The IR beamline has a Bruker single-bounce macro-ATR accessory, fig. 4(a), with a Germanium crystal tip (refractive index=4) mounted on a macro-ATR cantilever arm, fig. 4(b). There are three different Ge diameter facet sizes available for use: 1 mm, 250 microns and 100 microns. When the Ge tip is pressed into contact with a sample, radiation at the Ge/sample interface interacts with the surface of the sample via an ‘evanescent wave’; the depth of penetration in the mid-IR region is <2microns, dependent on both the wavelength of the radiation (greater penetration at lower wavenumbers) and distance from the Ge surface.
Figure 4(a). The Bruker macro-ATR unit and set up with 20x objective.
Figure 4(b). Macro-ATR cantilever arms. Left: original model with 1 mm dimater facet Ge crystal. Right: hybrid version in-house modified to to accept a 250 micron or 100 micron facet Ge crystal.

Micro-compression cell; available for use with diamond windows

A Thermo micro-compression cell, fig. 5, is available to assist with sample preparation for transmission studies. The cell uses two 13 mm diameter, IR-transparent windows e.g. calcium fluoride, barium fluoride, etc., to sandwich a sample under moderate compression. This both supports the sample and flattens and thins the sample for analysis. The Thermo cell can also be fitted with two diamond windows, enabling extremely high pressures to be applied to a sample.
Figure 5. The Thermo Diamond micro-compression cell. The diamond windows are shown; the diamond is centered in the metal discs creating a sample window 2x2 mm2 in size.

The Linkam Sample Stage (FTIR600)

This sample stage can be heated up to 600°C and cooled to -196°C/liquid nitrogen temperatures, at heating rates of up to 150°C/min and linear cooling rates of 0.01 to 100°C/min, fig. 6. The sample is placed within a central gas tight chamber for atmospheric control; we can supply argon or nitrogen gas for this purpose. The stage can be used for samples in either transmission or reflection mode; see Samples for more information. More details regarding the stage itself can be found on the Linkam website.
Figure 6. The Linkam FTIR600 sample stage.

Liquid compression cells for the study of live microbiological systems

A major restriction to studying living systems by IR is the strong absorbance of water in the mid-IR region which overlays the amide I band (1650 cm-1) of proteins and complex biological materials. This limits measurements to samples with a path length of <10 microns, and a liquid cell designed at the Australian Synchrotron* enables the collection of high quality, mid-IR spectra of live mammalian cells at these small path lengths. The design utilises a micro-compression cell, fig. 7(a), to sandwich biological cells between two calcium fluoride windows (13 mm in diameter), fig. 7(b), one of which is printed with a micro-fabricated spacer 6 microns in thickness. The s-channels in the spacer allow excess water to squeeze out from between the plates when a cell suspension is compressed. The design has an approx. 40-60 minute hold time before the water evaporates completely. NOTE This set up is not always available for use.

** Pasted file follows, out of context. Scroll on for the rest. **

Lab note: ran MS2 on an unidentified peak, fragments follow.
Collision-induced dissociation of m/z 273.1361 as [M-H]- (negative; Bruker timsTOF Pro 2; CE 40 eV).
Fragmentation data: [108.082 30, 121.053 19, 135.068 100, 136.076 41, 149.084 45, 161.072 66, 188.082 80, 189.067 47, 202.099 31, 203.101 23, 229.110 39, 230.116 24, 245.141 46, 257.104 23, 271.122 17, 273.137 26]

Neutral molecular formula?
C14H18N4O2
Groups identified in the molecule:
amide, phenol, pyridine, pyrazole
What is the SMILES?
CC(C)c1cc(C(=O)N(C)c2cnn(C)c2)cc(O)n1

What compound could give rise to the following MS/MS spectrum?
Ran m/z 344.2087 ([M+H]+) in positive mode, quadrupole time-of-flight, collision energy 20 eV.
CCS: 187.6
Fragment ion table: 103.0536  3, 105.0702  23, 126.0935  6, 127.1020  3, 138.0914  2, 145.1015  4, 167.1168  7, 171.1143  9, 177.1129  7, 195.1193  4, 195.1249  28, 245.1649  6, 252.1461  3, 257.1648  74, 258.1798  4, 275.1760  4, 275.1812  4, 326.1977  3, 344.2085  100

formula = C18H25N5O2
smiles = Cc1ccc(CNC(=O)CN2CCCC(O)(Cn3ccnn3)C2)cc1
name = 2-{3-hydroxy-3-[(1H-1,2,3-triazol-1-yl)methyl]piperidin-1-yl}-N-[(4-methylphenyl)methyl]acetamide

Another sample holder also designed and available at the beamline is shown in fig. 8(a). This cell again sandwiches biological samples between two calcium fluoride plates (40 mm in diameter) but uses spacers made out of Mylar (6 micron thickness) or Kapton (7 micron thickness), fig. 8(b), which you lay onto the bottom window before adding your sample. This setup can be used in both static and flow-through modes.
Please contact a Beamline Scientist if you wish to use either of these sample holders and for more detailed information on these designs.
NOTE PC2 cell culture facilities are available for use onsite to help set up these types of experiments. Click here for more information.
Figure 7(a). The liquid compression cell for static biological samples. Uses a modified Thermo micro-compression sample holder.
Figure 7(b). 13 mm diameter Calcium fluoride window printed with a 6 micron micro-fabricated spacer.
Figure 8(a). The liquid compression cell for static biological samples or flow-through experiments. The two calcium fluoride windows, 14 mm diameter, are visible. Figure 8(b). Showing the Mylar spacer (6 micron thickness) being placed into position.

* M. J. Tobin, L. Puskar, R. L. Barber, E. C. Harvey, P. Heraud, B. R. Wood, K. R. Bambery, C. T Dillon and K. L. Munro, Vibrational Spectroscopy, 53; 34-38 (2010)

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A liquid flow-through cell for the study of live microbiological systems

A Bioptechs flow cell designed for light microscopy has been adapted for FTIR microscopy; see fig. 9. The design uses a peristaltic pump to flow a film of media around live biological cells. Their response to changes in this media can then be measured in almost real time. Please contact a Beamline Scientist if you wish to use this sample holder. For more details on the cell itself, please see the Bioptechs website.
Figure 9. The modified Bioptechs liquid flow-through cell. The cell is shown in place on the Hyperion 2000 microscope stage.